Our materials enable the manufacture of strong, reliable products that endure the inevitable physical shocks and thermal stresses associated with electronics devices in applications from the Internet of Things (IoT) mobile devices to next-generation - low-energy servers – to automobile electronics.
Viscosity and tack are two important material properties that define a flux. People often “tack” them together as one, thinking they go hand-in-hand. Typically, this is the case, but not always. This blog discusses the differences between these properties.
The different flux and solder paste formulations mean that some products will have different material lifetimes than others. Understanding the lifetimes and following manufacturers recommendations can help to ensure you get the optimum performance from the material.
The ball-attach process for BGA and PGA packages uses a flux that is usually applied via pin-transfer from a dipping tray. Solder spheres (solder balls) are then placed into the deposits and the whole assembly is reflowed. BGA fluxes are usually water soluble, while PGA fluxes are often very reactive no-clean materials.
Indium Corporation most popular ball-attach fluxes include:
WS-446HF: is a robust, halogen-free, water-wash flux that was designed to provide one simple solution to complicated applications, especially those with a single cleaning step for both BGA ball-attach and flip-chip processes. It has a powerful activator system to promote good wetting on even the most demanding substrate metalizations such as Cu OSP, ENEPIG, and ENIG. Its rheology is suitable for dipping flip-chip applications, as well as pin transfer or printing BGA ball-attach applications, for sphere sizes 0.25mm and above. WS-446HF helps to improve production yield by minimizing non-wet-open defects, missing balls, and electrochemical migration (ECM).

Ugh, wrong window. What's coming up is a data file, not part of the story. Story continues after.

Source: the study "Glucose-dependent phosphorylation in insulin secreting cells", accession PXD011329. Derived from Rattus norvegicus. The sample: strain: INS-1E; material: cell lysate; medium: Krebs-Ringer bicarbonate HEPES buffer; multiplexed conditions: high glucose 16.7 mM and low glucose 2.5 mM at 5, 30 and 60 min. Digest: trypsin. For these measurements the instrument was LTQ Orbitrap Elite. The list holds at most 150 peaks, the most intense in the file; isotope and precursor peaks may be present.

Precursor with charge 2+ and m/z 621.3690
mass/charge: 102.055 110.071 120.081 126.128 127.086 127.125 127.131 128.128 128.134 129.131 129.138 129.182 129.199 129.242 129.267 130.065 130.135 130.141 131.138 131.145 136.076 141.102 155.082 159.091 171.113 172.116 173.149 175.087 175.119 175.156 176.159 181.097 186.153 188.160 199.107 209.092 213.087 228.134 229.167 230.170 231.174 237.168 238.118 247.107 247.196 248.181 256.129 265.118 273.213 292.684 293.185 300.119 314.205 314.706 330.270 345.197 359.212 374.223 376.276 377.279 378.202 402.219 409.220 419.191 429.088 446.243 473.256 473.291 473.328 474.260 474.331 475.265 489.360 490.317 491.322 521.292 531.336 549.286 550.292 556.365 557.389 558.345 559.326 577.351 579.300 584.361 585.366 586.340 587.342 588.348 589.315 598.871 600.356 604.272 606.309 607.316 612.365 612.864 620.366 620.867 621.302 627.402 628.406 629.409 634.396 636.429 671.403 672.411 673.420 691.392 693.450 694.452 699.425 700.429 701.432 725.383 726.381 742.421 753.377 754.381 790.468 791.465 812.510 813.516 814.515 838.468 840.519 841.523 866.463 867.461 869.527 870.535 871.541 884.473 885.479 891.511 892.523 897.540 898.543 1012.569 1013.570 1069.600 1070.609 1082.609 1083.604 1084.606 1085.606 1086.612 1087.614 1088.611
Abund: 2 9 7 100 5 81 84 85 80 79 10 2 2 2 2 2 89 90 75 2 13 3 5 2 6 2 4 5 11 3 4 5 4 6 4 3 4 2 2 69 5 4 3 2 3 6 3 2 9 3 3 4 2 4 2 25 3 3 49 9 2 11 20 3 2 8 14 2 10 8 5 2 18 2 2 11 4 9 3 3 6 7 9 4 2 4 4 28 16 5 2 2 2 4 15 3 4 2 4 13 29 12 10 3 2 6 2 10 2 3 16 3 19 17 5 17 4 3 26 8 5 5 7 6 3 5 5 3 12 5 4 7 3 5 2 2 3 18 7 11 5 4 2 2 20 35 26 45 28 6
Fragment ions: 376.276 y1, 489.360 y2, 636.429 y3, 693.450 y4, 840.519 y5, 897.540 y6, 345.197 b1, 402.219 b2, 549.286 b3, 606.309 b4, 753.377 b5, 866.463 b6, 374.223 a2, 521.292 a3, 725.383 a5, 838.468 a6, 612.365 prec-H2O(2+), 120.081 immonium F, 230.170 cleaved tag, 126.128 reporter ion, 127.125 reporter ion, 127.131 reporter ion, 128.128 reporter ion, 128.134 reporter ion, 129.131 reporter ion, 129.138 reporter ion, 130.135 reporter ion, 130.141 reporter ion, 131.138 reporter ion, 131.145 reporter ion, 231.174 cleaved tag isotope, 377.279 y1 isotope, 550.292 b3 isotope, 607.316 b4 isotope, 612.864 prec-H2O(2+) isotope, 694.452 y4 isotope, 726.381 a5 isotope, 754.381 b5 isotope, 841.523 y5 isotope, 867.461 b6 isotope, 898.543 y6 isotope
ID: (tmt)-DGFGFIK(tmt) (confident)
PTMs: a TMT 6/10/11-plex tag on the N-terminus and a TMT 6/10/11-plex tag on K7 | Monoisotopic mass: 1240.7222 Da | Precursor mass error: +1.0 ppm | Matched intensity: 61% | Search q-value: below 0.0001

WS-575-C-RT: a halogen-compliant, room temperature stable, one-step flux that eliminates the need for pre-fluxing
WS-3600: a robust, halogen-containing flux that works well under challenging conditions
NC-585: designed for PGA applications; eliminates issues caused by cleaning while still ensuring good solderability